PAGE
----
The film adaptation of Tracy Letts’s Pulitzer Prize winning play “August: Osage County” is the intense story of the Weston family in all their pain and unimaginable dysfunction. Receiving her 18th Oscar nomination, Meryl Streep stars as the Weston family matriarch Violet Weston, and Julia Roberts, nominated for best supporting actress, costars as Violet’s distant daughter Barbara. Violet and Barbara, as well as the other two daughters, dutiful, caretaker Ivy (Julianne Nicholson) and flighty baby sister Karen (Juliette Lewis) are brought together along with extended family members in the face of a family crisis, the disappearance of husband and father Beverly Weston (Sam Shepard.) As marketed, many viewers who expected to see a mildly dark comedy about the difficulties inherit in families are shocked instead to find a brutal film that chronicles mean spirited dysfunction at its worst. Viewers unfamiliar with the story will discover the level of vitriol is similar to the levels of violence in Quentin Tarantino films and feel, with justification, that they have been the victim of movie of bait and switch.
The disingenuousness of the marketing is unfortunate on two levels. First it exposes some viewers to content they knowingly would choose not to view. Second, by antagonizing the viewer’s expectation, many had a negative reaction they would not have experienced had they known the film’s true demeanor, and therefore were not fully able to embrace what was a good film with an outstanding ensemble that addressed important issues that negatively impact families.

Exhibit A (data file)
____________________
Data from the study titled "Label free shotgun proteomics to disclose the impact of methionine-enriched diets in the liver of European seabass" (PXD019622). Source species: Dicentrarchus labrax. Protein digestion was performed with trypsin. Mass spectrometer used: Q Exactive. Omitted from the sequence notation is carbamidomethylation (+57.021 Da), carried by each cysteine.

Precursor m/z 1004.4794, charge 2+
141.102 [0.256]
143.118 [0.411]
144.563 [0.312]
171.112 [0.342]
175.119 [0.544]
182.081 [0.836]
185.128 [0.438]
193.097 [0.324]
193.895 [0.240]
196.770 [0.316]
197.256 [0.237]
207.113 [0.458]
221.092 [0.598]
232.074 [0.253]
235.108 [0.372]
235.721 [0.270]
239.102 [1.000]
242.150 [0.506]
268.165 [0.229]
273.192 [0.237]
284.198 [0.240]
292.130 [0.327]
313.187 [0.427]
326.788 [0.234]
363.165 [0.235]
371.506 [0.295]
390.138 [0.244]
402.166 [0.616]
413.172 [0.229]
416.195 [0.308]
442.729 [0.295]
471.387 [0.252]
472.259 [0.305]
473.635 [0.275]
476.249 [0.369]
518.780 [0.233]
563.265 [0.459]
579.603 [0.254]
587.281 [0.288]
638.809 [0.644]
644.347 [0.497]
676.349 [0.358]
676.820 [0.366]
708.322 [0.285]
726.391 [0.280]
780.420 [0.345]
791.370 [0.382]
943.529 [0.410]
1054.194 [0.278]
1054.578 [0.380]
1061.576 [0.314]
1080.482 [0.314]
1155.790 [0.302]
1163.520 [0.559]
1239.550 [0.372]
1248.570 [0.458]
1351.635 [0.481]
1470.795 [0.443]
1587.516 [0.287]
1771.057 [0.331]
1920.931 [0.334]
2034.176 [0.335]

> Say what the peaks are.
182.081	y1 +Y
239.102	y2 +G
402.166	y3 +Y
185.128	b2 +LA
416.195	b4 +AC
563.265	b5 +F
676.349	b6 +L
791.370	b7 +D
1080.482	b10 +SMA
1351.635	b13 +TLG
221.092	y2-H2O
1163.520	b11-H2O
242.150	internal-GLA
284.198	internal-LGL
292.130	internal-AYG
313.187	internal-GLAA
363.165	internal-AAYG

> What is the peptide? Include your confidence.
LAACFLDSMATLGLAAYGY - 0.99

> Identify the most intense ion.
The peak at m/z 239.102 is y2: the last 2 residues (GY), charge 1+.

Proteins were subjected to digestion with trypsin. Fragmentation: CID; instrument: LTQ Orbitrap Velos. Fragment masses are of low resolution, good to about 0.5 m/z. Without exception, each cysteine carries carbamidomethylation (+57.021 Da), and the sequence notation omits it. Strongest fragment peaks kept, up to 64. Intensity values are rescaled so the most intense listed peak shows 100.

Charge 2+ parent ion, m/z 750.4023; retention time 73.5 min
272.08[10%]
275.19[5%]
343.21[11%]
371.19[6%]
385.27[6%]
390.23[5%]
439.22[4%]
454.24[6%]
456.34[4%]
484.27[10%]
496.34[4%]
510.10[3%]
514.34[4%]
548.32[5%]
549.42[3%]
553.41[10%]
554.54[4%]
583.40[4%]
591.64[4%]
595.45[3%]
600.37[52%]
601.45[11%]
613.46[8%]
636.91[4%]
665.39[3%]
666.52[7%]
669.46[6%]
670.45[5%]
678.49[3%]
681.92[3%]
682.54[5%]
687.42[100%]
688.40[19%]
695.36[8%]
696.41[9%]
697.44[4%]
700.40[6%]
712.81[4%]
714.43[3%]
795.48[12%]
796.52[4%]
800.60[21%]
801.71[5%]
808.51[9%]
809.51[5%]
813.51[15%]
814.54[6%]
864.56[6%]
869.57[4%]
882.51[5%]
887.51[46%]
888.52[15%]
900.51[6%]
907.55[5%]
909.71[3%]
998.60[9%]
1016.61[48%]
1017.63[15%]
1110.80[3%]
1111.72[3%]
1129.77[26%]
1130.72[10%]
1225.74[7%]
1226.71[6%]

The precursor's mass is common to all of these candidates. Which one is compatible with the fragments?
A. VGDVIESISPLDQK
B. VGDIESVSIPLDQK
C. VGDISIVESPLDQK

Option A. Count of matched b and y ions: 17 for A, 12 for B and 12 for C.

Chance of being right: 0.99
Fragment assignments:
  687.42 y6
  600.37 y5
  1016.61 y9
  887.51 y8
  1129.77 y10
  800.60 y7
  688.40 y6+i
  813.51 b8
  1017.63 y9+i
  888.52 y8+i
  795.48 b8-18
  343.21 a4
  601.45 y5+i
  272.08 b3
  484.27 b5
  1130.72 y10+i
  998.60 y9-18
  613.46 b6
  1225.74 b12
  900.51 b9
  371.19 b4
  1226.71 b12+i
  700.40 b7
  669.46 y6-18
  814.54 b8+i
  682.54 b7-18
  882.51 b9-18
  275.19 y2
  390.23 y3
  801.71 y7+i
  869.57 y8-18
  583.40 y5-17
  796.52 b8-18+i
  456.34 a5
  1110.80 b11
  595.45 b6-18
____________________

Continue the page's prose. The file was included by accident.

“August: Osage County” lays bare the reality of the ease in which family habits and behaviors, in this case negative, are passed on from generation to generation. Failures and disappointments in one’s life lead to unrealistically high hopes and expectations for offspring. Disappointment sets in when such expectations of the children are not met which then produces guilt felt by the child that then leads to their feelings of failure and disappointment as the dysfunction cycle prepares for the next generation. In this film, three generations of such behavior are on display at various stages and a fourth is brought in via a heart wrenching story.
When not addressed, such dysfunctional habits replicate themselves like a virus. In the film, the Weston family has not addressed such practices, and has done what most families do, left things unsaid, undertaken inappropriate behavior, and moved to separate corners. Viewers watching this familial tragedy unfold learn two hallmarks of family systems theory, one cannot simply outrun one’s family as the power of dysfunction can span across time and space, and one cannot “fix” a member of the system without addressing the system as a whole.
As hard as it is, such dysfunction and broken systems can be repaired but not without intentionality, openness, honesty, and determination. When confronted with change, the system will fight and bite back to keep the status quo. As in many families, the genesis of the Weston’s dysfunction is secrecy. Family secrets are best described as cancerous. They grow silently, feeding usually off the fear of shame. The energy expended, the lies built on top of lies necessary to keep “The Secret,” secret, brings stress and places unsustainable demands that negatively impact everyone in the family and all others who venture into the family’s orbit.
“August: Osage County” is a hard film to watch and worthy of its R rating. There are parts that are laugh out loud funny, and there are parts that are achingly sad and difficult. Many or most viewers will see touch points between their family and the Westons, hopefully these are only points and not a full reflection, and also hopefully they will be motivated to take action where necessary to address and repair, or at least understand, the dysfunction they live(d) with before it does more damage or is passed on to other generations.